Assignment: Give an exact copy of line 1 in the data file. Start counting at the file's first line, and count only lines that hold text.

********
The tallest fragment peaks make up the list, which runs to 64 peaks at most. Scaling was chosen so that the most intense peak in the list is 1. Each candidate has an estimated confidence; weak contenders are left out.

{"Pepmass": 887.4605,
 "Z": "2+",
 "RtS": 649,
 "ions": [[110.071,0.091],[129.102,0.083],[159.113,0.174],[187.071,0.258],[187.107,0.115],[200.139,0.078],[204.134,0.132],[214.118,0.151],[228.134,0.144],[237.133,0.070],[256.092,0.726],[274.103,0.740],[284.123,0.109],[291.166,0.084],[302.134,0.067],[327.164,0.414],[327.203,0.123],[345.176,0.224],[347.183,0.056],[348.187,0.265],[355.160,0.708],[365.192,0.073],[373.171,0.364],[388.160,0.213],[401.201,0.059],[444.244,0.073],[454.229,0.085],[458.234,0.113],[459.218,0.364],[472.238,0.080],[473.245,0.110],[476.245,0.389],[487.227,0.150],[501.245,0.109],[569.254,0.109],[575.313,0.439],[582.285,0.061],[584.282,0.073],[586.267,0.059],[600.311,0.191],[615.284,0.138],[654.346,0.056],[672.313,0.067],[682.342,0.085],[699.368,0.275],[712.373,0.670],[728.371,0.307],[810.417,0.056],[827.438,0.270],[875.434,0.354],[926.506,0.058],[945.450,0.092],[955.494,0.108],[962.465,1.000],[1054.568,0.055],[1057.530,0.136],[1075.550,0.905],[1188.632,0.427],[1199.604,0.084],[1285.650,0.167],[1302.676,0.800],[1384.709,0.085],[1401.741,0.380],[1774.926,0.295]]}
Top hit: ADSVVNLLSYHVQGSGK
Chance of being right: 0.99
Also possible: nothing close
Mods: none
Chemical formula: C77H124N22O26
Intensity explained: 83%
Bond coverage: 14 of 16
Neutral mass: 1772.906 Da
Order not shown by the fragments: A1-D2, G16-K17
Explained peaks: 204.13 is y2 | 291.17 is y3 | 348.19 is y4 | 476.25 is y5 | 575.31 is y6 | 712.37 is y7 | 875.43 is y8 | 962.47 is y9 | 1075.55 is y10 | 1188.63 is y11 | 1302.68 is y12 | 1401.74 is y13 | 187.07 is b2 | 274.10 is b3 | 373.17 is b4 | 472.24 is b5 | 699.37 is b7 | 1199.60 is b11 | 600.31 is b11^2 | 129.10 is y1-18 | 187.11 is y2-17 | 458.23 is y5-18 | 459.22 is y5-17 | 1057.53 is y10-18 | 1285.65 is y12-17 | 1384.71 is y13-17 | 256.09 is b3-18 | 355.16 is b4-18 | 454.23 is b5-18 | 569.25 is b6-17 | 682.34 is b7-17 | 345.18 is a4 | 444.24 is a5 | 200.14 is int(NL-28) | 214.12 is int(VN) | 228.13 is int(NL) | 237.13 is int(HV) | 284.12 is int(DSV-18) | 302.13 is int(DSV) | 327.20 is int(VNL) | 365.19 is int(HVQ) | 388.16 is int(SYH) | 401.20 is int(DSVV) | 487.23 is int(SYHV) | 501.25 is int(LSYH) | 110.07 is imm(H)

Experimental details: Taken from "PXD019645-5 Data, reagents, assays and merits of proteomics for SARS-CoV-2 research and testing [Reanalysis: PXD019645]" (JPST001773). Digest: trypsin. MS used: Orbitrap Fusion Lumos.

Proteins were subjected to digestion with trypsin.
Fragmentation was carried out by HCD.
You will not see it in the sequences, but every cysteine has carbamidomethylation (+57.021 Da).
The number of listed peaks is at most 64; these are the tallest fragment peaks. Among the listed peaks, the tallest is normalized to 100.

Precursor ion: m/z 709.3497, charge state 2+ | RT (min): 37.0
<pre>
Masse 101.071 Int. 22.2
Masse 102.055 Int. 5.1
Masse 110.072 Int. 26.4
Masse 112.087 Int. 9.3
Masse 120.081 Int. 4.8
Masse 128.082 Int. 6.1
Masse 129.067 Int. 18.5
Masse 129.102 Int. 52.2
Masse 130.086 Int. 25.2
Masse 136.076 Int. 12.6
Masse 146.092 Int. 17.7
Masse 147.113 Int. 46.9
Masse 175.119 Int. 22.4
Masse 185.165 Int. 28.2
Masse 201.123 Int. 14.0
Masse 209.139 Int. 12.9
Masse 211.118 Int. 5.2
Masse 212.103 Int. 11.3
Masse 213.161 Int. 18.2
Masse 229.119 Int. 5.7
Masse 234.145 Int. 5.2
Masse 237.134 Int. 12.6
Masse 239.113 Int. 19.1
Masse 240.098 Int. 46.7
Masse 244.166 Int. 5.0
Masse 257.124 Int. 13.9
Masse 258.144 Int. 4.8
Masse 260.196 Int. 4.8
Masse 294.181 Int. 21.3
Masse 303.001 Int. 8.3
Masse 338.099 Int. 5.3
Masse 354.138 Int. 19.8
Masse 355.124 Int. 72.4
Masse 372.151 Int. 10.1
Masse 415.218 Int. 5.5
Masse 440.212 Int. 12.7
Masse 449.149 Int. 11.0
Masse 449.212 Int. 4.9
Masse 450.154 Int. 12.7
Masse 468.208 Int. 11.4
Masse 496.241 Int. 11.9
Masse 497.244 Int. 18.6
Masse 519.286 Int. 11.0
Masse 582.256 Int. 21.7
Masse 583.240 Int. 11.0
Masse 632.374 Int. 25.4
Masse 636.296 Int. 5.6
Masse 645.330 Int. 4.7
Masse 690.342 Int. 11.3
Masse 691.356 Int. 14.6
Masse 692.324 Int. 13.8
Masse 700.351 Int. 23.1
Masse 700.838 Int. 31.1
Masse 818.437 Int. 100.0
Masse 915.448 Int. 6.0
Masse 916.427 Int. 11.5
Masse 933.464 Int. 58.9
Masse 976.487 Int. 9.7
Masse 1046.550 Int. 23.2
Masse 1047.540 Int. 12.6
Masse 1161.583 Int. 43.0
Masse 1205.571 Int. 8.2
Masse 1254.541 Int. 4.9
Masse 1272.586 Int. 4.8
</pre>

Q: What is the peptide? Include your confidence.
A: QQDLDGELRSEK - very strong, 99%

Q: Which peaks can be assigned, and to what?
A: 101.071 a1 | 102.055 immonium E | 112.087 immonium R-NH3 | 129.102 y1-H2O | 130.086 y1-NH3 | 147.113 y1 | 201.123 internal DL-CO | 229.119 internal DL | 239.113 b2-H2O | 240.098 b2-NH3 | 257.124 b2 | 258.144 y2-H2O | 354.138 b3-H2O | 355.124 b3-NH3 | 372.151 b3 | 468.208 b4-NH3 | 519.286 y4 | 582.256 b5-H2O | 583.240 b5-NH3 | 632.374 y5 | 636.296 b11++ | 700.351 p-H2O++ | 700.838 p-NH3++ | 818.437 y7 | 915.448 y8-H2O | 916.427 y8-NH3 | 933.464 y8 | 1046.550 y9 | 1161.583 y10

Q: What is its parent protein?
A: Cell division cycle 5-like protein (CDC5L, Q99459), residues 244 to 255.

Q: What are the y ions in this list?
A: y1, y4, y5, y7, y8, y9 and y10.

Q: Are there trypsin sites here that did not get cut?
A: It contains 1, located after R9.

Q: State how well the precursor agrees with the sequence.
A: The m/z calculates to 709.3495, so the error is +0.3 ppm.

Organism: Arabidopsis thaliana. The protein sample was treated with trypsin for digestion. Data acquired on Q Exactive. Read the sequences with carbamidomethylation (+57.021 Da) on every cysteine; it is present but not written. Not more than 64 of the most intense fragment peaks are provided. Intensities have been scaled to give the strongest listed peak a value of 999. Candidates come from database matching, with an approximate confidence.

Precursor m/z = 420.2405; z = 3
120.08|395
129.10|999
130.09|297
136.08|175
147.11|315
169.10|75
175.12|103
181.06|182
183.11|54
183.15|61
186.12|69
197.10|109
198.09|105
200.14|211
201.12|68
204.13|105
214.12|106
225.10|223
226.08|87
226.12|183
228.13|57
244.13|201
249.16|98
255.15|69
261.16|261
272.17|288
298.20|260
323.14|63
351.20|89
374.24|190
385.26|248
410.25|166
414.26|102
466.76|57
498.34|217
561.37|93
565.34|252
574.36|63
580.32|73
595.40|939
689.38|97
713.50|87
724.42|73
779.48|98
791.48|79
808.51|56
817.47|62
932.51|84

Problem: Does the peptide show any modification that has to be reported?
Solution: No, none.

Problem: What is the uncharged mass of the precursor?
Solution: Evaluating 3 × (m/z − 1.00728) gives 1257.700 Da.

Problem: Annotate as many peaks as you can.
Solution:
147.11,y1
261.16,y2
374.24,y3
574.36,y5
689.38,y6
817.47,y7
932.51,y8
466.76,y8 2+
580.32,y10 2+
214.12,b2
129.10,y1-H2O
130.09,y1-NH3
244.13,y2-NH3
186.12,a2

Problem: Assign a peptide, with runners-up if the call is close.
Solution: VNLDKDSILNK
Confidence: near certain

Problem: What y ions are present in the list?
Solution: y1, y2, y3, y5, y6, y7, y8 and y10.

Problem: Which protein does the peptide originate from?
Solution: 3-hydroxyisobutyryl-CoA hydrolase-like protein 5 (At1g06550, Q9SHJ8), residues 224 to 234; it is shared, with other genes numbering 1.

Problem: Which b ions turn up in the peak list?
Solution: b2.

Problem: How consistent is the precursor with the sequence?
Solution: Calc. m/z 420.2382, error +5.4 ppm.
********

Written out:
The tallest fragment peaks make up the list, which runs to 64 peaks at most. Scaling was chosen so that the most intense peak in the list is 1. Each candidate has an estimated confidence; weak contenders are left out.